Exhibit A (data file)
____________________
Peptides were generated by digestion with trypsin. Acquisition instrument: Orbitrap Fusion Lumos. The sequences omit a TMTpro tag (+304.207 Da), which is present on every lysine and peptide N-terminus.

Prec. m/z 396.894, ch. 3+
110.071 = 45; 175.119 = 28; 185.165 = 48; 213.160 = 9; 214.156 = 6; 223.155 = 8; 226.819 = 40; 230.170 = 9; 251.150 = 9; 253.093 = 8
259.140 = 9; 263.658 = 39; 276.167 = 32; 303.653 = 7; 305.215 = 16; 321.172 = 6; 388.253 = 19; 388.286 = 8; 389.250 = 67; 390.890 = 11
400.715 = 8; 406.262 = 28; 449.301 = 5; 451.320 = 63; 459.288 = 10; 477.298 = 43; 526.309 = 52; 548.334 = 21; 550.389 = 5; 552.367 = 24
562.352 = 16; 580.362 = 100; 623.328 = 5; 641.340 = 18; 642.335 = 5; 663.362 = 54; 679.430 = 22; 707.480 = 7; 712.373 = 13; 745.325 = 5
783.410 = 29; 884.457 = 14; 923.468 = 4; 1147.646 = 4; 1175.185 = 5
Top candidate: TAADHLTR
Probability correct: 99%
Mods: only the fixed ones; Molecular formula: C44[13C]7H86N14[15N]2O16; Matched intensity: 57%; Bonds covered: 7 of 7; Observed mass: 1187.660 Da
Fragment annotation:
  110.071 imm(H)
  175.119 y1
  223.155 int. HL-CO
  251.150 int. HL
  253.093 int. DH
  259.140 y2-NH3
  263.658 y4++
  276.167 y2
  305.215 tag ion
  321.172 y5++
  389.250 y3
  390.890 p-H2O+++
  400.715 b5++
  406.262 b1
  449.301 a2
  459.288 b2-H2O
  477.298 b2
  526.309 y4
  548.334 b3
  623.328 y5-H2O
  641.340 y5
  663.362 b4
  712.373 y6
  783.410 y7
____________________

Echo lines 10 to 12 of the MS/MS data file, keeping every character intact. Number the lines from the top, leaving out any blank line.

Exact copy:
Mods: only the fixed ones; Molecular formula: C44[13C]7H86N14[15N]2O16; Matched intensity: 57%; Bonds covered: 7 of 7; Observed mass: 1187.660 Da
Fragment annotation:
  110.071 imm(H)